Essays sneak up on us. They are — or often feel — accidental: the record of a writer wrestling with an idea, an observation, a slice of experience, of a writer figuring it out. They have a conditional quality, as if they could go in any direction, offering impressions more than conclusive points of view. As Tom Bissell notes at the beginning of "Magic Hours: Essays on Creators and Creation": "When I am asked ... for advice on how to get started as a nonfiction writer, I tell them to start small and look around."
There it is, the idea exactly: Keep your eyes open and follow where the language leads. In "Magic Hours" (Believer Books: 304 pp., $14), Bissell introduces a video game actress and a collective of disgruntled writers called the Underground Literary Alliance. He considers the career of Werner Herzog and a Hollywood cult filmmaker named Tommy Wiseau. On some level, of course, he is always writing about himself. "The overwhelming majority of a writer's time," he points out, "is spent wondering why this world is not as vivid as he or she once — agonizingly, deludedly — believed. To write is to fail, more or less, constantly."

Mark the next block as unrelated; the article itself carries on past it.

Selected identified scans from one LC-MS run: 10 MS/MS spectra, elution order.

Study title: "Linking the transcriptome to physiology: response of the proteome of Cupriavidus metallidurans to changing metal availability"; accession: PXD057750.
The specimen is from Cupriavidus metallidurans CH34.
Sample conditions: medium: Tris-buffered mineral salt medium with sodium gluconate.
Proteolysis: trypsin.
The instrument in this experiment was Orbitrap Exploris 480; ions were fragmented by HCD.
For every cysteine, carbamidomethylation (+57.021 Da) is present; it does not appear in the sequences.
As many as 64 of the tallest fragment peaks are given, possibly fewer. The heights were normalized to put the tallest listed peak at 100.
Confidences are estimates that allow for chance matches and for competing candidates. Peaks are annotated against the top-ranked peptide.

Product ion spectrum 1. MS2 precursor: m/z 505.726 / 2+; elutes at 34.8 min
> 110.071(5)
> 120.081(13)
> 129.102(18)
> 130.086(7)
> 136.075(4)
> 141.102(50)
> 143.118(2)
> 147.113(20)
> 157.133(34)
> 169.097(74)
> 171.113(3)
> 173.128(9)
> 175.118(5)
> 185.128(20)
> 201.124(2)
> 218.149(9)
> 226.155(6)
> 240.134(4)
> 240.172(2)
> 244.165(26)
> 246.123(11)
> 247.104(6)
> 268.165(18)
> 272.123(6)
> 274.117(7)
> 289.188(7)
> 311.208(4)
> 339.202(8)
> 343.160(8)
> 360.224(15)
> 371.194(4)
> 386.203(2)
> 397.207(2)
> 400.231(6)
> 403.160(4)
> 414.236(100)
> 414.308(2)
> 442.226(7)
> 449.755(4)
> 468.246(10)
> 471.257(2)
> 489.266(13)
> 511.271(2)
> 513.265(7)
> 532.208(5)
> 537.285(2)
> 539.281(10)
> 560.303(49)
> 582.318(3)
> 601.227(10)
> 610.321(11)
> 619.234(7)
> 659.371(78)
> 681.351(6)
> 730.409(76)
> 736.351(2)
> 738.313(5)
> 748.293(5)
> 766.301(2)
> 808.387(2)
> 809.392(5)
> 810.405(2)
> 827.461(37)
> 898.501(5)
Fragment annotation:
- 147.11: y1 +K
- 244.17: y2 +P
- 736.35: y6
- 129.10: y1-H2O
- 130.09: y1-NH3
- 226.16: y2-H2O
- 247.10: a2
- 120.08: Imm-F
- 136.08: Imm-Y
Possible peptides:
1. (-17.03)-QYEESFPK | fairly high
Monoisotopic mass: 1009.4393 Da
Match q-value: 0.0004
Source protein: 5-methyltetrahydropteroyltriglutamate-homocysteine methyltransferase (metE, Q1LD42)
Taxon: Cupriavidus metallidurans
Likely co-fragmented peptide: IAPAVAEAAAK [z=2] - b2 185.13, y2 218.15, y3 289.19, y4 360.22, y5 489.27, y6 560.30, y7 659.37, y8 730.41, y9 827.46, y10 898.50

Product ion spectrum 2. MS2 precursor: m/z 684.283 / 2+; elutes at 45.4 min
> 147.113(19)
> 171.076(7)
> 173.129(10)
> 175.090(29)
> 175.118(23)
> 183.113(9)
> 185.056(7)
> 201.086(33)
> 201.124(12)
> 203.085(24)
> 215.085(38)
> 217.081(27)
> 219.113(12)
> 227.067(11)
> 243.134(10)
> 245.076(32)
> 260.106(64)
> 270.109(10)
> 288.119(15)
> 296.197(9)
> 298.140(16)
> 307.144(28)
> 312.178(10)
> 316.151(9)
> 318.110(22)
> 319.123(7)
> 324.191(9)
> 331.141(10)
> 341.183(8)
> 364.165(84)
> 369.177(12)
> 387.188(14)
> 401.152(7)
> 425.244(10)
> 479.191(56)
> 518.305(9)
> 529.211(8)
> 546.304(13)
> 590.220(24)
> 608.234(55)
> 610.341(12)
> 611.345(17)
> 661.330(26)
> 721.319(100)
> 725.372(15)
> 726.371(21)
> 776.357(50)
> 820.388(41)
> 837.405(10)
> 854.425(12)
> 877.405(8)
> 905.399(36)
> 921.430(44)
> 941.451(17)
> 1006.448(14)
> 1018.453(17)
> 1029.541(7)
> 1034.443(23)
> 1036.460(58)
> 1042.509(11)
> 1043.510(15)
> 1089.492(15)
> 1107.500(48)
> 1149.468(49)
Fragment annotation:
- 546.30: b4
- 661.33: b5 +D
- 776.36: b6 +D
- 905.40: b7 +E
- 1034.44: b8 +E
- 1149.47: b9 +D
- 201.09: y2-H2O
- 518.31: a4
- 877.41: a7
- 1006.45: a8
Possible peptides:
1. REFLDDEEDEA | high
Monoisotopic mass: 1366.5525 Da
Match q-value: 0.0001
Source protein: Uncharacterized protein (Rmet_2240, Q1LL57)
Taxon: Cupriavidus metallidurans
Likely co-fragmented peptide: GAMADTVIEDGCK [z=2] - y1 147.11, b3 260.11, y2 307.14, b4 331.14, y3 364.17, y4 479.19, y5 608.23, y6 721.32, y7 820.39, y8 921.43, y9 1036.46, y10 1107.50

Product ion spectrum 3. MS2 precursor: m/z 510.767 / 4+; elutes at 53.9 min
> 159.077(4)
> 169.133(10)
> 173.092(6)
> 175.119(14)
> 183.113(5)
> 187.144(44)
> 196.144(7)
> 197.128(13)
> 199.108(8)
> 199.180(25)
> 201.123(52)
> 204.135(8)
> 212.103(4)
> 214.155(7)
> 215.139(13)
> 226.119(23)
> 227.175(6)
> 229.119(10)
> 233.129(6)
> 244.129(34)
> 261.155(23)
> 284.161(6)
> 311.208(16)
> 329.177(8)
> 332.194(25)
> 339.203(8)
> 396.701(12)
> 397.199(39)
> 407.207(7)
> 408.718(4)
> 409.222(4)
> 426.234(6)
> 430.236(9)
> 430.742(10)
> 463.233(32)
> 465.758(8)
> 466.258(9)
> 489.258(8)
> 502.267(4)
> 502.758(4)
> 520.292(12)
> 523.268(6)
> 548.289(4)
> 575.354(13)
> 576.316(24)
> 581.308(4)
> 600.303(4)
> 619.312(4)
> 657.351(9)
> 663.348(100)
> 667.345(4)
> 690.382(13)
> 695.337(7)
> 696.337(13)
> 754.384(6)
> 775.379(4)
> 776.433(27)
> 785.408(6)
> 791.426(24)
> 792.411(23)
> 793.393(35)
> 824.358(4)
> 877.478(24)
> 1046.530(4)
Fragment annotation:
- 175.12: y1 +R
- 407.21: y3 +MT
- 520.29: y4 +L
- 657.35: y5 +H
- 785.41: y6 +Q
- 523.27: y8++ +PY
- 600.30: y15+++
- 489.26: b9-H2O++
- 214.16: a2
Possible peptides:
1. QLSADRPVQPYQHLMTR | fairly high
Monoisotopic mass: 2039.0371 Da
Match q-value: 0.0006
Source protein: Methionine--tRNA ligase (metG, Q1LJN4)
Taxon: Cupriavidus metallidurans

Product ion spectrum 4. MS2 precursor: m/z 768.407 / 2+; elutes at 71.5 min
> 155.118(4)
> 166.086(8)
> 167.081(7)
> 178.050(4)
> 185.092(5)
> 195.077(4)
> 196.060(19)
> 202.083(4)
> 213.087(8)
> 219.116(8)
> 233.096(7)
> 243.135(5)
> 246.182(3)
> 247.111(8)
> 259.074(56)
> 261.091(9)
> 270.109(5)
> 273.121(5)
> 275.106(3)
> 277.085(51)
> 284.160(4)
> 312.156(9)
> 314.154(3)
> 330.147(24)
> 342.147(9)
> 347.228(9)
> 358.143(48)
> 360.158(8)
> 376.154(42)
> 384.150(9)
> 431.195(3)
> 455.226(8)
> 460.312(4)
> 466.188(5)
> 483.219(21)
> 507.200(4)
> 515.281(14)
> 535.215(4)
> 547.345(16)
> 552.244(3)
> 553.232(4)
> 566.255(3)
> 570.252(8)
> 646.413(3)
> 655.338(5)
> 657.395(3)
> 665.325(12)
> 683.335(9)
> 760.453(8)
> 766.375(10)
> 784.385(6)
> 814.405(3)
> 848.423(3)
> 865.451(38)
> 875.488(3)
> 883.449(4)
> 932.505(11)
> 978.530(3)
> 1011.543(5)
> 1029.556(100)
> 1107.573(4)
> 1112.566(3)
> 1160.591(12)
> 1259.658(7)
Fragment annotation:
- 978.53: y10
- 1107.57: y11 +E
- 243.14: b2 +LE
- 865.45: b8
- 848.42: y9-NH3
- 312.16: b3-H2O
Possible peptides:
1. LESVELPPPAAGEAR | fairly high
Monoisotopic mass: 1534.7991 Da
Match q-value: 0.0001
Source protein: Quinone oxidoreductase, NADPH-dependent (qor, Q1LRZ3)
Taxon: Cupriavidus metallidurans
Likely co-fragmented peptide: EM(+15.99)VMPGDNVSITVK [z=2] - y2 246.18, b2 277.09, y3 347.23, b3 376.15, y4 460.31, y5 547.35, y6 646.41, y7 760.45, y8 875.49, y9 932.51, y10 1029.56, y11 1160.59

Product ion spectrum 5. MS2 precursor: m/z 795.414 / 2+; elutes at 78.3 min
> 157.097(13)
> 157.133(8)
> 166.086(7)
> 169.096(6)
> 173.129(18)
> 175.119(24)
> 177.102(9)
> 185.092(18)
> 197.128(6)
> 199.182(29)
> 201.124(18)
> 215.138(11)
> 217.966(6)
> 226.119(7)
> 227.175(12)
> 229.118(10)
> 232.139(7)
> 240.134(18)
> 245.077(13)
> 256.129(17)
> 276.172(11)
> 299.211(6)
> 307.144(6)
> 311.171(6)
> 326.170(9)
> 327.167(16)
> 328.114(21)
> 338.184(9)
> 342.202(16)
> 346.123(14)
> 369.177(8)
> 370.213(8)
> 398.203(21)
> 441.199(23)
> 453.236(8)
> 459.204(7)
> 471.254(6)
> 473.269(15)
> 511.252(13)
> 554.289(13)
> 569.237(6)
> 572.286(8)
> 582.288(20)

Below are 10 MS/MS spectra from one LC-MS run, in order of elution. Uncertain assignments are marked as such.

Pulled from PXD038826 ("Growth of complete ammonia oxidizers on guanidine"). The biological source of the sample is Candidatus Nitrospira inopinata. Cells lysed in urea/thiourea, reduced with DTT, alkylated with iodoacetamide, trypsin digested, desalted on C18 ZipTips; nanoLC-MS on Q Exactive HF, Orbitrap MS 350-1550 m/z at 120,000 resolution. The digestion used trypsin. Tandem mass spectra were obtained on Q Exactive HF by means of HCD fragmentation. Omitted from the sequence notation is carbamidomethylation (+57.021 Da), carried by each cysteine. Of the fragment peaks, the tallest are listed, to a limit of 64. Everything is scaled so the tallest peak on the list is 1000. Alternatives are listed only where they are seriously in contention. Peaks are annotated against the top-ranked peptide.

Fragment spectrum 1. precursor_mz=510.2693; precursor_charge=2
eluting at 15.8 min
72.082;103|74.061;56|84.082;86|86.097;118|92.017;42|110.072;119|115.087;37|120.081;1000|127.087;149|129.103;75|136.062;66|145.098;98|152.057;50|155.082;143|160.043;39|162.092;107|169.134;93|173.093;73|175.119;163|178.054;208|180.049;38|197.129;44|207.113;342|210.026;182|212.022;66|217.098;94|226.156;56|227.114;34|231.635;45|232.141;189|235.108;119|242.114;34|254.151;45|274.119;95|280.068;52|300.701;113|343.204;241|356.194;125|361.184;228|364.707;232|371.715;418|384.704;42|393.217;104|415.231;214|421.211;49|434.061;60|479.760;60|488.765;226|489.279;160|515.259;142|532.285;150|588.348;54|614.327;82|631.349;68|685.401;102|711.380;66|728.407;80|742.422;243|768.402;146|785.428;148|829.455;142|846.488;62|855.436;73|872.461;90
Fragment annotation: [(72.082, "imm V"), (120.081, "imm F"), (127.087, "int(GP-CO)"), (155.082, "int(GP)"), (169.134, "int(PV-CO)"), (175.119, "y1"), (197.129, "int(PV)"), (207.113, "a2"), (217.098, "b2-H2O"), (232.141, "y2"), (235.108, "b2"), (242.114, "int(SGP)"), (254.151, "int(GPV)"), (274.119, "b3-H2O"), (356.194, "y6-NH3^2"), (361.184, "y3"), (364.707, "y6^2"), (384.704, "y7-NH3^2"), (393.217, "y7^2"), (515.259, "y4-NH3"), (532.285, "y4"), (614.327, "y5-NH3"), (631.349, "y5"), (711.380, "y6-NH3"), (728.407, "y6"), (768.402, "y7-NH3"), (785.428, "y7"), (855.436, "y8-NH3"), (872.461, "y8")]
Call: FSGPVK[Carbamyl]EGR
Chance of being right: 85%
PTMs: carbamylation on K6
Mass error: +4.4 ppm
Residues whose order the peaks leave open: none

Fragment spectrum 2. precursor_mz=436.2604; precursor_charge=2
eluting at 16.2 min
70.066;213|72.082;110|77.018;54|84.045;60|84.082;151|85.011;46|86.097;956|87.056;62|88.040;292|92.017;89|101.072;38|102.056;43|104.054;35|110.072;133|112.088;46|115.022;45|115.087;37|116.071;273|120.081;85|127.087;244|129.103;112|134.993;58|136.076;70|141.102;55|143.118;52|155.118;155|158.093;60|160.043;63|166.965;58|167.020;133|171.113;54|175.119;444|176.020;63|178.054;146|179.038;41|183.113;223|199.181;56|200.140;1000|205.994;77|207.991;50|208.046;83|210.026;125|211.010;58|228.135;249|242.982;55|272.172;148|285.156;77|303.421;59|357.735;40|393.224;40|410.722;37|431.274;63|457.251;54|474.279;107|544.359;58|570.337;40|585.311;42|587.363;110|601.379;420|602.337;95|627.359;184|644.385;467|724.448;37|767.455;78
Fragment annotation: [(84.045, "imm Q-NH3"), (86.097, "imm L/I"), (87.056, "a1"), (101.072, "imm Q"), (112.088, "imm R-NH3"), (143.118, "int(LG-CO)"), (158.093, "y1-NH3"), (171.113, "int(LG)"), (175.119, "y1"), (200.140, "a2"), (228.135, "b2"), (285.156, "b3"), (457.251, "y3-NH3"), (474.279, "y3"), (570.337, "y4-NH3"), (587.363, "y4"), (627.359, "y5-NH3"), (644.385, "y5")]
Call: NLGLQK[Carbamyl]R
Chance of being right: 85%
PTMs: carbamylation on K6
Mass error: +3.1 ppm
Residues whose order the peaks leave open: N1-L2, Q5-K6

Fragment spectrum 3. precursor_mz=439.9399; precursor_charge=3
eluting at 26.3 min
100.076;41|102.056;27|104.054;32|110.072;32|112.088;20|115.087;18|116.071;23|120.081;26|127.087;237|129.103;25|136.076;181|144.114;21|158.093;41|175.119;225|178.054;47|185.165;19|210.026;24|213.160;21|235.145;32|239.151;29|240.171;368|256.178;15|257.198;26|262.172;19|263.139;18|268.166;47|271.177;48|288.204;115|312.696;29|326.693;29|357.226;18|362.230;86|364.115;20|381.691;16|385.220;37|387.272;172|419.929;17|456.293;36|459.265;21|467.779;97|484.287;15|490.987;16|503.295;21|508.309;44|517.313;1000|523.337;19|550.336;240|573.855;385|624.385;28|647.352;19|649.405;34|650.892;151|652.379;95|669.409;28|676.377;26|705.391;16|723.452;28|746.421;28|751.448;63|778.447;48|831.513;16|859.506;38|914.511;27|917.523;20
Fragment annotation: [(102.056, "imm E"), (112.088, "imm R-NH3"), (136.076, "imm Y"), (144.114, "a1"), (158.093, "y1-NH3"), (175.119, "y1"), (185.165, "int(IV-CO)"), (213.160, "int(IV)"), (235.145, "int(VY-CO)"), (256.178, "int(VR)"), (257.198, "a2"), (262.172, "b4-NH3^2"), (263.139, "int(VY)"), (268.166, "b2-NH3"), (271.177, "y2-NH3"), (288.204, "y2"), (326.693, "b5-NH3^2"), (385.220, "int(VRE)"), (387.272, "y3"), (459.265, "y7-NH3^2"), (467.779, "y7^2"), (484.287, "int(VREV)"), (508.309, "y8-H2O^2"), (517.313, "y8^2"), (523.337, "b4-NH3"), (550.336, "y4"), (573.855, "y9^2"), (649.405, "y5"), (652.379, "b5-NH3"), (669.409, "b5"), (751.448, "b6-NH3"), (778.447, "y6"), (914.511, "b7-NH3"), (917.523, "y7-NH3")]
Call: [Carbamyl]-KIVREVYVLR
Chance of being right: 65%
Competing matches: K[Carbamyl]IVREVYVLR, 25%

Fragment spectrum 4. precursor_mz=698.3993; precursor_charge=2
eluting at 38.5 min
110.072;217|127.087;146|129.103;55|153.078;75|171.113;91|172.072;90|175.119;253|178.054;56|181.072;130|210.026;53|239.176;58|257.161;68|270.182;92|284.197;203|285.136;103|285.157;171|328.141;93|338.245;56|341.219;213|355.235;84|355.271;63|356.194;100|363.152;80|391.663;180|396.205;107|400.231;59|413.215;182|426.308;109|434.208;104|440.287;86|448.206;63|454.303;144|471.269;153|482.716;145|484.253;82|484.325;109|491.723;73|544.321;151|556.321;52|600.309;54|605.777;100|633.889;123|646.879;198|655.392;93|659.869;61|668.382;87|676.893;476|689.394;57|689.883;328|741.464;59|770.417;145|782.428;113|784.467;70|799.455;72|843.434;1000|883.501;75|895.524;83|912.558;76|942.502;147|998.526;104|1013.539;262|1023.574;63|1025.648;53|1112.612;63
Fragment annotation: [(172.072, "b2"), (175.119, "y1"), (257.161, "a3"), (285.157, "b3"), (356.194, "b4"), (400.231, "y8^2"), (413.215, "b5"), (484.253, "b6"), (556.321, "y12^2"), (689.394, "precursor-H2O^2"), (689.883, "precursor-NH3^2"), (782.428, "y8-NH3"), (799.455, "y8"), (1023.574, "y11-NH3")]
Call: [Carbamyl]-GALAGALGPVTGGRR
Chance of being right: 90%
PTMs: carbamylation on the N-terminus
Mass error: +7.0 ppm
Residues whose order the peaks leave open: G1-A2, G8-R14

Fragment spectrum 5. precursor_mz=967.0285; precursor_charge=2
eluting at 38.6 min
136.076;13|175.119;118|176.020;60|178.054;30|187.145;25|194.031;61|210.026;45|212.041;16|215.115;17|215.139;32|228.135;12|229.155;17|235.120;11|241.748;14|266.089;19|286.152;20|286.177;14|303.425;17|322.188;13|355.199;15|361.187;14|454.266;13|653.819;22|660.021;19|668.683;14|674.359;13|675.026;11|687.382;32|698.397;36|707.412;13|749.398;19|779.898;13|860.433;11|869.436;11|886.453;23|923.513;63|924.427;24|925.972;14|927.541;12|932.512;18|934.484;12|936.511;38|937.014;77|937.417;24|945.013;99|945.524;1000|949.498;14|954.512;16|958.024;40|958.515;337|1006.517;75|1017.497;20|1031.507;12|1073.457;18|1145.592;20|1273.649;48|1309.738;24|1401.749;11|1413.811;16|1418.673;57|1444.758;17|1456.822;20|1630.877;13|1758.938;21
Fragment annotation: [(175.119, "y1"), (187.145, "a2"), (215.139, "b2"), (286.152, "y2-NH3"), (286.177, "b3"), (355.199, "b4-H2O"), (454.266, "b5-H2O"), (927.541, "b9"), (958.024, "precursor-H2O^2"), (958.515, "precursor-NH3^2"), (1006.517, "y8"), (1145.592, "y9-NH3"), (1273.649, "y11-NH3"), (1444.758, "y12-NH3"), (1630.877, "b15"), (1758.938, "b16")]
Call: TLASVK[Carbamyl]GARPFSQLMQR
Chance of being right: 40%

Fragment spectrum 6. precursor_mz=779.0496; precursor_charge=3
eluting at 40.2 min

Yes, yes, I want to say, and what you're reading is a case in point because I have failed already at what I meant to do. My intention, when I began thinking about Bissell, was to frame his book, along with Mark Dery's "I Must Not Think Bad Thoughts: Drive-By Essays on American Dread, American Dreams" (University of Minnesota Press: 336 pp., $24.95), as representative of the contemporary essay, which I believe is in a renaissance.
And yet, that this hasn't quite worked out is probably as it should be, for the essay is so diverse it can't be encapsulated; it's far too idiosyncratic a form. Jonathan Lethem's "The Ecstasy of Influence," Geoff Dyer's "Otherwise Known as the Human Condition," John Jeremiah Sullivan's "Pulphead," Dubravka Ugresic's "Karaoke Culture," Jonathan Franzen's "Farther Away": These are just a few recent books that walk an exhilarating tightrope between the personal and the critical, their most fundamental inquiries those the authors make about themselves.